I had planned to talk about making layer cakes today, since it’s my mom’s birthday and Sunday’s my birthday.
Little did I know when I was planning this that the venerable Erie Times-News would be taking the cake with its 125th edition today.
So there’s never, ever, been a better time to talk about cake.
Of course, I wrote the fist sentence here and decided I couldn’t do it without a piece of the cake in our lunchroom, so I sit and type, I’m trying not to get chocolate cake crumbs all over the place. It’s setting the mood.
Thus fortified, I’ll share my mother’s wisdom, which she bestowed upon me after I tried valiantly and failed spectacularly to construct a 2-layer chocolate cake on Valentine’s Day. I posted a picture of my forlorn creation, which looked more like a geologic phenomenon than dessert.
“I saw that photo and knew exactly what you did,” she said — without laughing, bless her heart.
Grease and flour the pans. (I had just sprayed them with cooking spray.)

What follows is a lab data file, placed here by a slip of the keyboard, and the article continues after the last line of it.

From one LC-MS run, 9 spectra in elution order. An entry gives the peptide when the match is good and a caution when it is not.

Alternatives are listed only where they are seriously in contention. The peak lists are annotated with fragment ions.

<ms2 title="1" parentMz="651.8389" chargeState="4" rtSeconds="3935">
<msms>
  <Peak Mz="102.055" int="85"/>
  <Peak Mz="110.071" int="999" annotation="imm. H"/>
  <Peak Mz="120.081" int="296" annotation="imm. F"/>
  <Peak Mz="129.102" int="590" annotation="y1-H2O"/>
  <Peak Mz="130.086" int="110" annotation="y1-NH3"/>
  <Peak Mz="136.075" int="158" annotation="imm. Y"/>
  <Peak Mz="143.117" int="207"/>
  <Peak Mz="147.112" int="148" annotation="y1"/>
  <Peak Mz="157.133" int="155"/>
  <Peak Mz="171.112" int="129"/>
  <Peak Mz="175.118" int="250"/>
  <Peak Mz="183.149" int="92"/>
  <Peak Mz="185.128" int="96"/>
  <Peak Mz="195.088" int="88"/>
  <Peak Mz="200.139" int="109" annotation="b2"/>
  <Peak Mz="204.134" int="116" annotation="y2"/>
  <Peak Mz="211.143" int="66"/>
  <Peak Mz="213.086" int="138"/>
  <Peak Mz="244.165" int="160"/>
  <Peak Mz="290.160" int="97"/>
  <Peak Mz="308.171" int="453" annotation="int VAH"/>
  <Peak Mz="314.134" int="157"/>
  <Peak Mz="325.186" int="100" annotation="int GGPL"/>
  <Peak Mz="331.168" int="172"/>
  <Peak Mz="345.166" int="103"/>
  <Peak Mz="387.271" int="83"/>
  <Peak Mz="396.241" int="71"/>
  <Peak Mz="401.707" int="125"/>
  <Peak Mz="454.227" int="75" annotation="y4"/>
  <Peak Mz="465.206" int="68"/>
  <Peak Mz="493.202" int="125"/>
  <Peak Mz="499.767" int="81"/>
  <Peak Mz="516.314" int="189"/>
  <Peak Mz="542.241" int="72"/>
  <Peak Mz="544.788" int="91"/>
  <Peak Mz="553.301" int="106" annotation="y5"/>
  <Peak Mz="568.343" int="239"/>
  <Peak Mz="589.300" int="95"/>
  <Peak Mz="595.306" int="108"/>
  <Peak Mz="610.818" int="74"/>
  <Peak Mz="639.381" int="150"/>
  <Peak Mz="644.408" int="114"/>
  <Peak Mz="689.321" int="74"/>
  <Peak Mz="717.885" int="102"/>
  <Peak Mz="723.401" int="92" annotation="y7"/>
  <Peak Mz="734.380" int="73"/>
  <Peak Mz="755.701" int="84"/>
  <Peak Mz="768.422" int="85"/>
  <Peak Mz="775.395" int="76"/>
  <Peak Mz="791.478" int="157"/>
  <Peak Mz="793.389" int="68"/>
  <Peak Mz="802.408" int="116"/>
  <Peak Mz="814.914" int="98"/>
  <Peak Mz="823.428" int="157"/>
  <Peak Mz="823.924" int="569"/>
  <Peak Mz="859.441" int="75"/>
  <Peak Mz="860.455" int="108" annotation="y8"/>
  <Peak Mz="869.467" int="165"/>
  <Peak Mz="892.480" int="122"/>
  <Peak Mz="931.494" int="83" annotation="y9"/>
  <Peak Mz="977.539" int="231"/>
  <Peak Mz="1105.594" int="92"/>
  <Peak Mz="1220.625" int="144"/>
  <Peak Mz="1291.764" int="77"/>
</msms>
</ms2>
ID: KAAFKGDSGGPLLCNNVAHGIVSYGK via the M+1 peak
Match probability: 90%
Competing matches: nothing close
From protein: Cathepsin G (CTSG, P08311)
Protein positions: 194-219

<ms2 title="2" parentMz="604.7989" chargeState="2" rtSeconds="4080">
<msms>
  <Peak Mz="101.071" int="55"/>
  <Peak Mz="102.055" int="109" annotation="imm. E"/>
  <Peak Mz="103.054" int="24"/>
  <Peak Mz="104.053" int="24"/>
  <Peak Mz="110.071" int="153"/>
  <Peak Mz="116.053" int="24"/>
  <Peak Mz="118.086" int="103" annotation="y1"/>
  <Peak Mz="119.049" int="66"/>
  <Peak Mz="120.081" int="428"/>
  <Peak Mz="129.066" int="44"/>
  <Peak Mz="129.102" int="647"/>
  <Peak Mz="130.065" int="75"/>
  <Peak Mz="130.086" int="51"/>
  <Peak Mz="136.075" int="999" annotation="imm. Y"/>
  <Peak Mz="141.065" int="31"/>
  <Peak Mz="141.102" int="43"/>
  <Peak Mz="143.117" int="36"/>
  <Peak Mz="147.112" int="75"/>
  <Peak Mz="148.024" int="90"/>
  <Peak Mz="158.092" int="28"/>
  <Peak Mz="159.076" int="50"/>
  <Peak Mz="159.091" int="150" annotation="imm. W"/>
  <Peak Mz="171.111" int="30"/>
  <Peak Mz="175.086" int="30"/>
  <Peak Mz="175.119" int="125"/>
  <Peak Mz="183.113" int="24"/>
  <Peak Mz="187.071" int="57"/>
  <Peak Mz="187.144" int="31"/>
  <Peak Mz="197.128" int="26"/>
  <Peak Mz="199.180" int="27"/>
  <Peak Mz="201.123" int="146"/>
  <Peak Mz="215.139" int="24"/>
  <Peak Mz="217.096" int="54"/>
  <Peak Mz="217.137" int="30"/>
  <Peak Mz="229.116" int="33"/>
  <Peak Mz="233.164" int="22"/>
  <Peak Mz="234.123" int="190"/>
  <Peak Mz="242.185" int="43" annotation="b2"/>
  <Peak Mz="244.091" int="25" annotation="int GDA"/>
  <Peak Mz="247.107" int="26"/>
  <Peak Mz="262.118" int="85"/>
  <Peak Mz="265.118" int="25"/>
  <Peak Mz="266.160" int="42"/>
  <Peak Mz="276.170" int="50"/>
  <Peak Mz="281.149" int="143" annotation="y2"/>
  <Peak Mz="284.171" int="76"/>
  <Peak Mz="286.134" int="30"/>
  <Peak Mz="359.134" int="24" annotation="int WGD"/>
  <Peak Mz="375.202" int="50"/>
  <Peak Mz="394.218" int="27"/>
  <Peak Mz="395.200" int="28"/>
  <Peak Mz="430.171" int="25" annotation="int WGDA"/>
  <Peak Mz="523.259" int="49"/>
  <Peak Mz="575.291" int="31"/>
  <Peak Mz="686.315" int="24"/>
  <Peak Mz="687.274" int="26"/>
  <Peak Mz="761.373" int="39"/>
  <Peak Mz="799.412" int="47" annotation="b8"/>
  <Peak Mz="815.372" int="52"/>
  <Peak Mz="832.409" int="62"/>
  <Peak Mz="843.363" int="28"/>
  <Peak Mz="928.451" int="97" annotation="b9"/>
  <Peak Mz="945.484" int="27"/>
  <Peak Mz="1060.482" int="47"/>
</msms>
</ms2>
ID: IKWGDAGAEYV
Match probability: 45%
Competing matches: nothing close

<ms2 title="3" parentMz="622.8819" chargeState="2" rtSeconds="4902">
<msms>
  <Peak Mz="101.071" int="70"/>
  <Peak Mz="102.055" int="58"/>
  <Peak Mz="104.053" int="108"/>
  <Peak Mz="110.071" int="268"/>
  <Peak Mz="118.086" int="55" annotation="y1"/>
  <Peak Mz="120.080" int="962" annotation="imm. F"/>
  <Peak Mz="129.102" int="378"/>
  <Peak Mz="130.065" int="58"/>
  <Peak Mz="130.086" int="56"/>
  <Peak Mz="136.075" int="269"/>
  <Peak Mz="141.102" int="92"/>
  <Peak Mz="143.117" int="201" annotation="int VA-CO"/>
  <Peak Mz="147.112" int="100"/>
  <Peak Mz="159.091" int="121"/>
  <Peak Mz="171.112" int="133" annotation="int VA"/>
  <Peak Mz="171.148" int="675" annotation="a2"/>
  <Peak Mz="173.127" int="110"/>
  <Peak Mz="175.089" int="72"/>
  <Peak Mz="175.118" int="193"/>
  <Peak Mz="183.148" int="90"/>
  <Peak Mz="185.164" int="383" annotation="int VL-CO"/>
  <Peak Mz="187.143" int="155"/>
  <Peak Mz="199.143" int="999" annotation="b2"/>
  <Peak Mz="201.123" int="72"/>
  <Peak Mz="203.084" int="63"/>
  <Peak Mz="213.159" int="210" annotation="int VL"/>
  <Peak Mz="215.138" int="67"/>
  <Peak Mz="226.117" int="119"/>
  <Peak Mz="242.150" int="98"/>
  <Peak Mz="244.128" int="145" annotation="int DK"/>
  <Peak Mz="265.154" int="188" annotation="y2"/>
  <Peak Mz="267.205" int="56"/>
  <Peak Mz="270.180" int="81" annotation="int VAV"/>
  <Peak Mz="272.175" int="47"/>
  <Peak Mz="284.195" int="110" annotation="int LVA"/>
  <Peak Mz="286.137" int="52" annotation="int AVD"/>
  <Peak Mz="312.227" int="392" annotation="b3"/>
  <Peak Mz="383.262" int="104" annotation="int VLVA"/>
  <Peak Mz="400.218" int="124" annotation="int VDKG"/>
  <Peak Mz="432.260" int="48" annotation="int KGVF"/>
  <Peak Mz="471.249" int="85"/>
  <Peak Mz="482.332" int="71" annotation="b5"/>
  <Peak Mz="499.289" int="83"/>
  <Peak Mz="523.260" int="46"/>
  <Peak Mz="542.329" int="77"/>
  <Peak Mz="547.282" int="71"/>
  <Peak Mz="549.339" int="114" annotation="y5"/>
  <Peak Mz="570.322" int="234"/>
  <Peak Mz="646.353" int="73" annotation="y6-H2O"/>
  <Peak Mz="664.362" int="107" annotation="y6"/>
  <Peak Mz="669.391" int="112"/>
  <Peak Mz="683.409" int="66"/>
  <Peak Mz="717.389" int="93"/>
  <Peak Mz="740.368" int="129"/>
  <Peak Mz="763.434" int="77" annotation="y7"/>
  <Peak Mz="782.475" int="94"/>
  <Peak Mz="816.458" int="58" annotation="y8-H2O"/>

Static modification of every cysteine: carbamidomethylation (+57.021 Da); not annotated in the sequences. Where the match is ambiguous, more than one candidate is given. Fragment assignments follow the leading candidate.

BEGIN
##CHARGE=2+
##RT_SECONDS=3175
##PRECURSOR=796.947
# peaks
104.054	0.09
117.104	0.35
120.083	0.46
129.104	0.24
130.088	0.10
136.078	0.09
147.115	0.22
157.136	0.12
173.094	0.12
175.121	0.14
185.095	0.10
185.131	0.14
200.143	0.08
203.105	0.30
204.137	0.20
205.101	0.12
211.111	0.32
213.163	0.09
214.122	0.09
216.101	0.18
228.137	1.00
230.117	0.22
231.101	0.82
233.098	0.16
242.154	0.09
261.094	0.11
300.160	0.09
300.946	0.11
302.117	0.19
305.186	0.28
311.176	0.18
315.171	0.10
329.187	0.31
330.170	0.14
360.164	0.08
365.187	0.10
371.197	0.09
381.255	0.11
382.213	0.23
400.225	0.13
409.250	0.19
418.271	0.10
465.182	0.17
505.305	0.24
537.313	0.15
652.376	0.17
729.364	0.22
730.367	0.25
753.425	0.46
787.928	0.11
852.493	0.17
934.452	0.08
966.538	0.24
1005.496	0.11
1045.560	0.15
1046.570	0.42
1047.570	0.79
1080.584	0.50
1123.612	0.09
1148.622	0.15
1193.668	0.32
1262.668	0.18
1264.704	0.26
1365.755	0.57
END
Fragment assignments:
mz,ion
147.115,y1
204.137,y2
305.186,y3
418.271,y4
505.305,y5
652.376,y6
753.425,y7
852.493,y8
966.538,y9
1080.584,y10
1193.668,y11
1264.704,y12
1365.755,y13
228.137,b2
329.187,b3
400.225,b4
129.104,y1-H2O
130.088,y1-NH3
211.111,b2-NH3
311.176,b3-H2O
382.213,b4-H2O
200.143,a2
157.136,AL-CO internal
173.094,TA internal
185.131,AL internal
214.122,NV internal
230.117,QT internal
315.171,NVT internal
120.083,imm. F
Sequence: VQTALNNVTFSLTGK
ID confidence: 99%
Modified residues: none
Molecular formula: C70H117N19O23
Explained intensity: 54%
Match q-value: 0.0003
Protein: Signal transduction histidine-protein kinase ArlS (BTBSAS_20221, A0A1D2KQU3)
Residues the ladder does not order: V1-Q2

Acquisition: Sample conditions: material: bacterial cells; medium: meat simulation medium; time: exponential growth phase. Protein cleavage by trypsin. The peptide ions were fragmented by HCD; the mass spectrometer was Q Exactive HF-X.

Don’t leave the layers in the cake pans too long. Let them cool a little bit, Mom said, but in a few minutes, you want to get them out of there to cool properly on a wire rack. If you leave them in too long, they’ll stick, making craters in your layers that no amount of frosting can hide. (Believe me, I tried.)
To get them out, put a plate over the pan and turn the pan over. With any luck, the cake will come out in one piece.
Cool the layers thoroughly. If they’re warm at all, they’ll melt the frosting and stuff will start sliding around.
Here’s the important part: Put the bottom layer TOP DOWN on the cake plate. The squared-off bottom should face up, to keep the cake level.
Frost the top of the bottom layer, and place the second layer right-side up, with the flat base of it down on the frosted bottom layer.
Another big one, let the cake sit out UNFROSTED for a few hours to let the top dry out just a tad. This will help prevent the surface of the cake from coming off and getting all mixed into the frosting.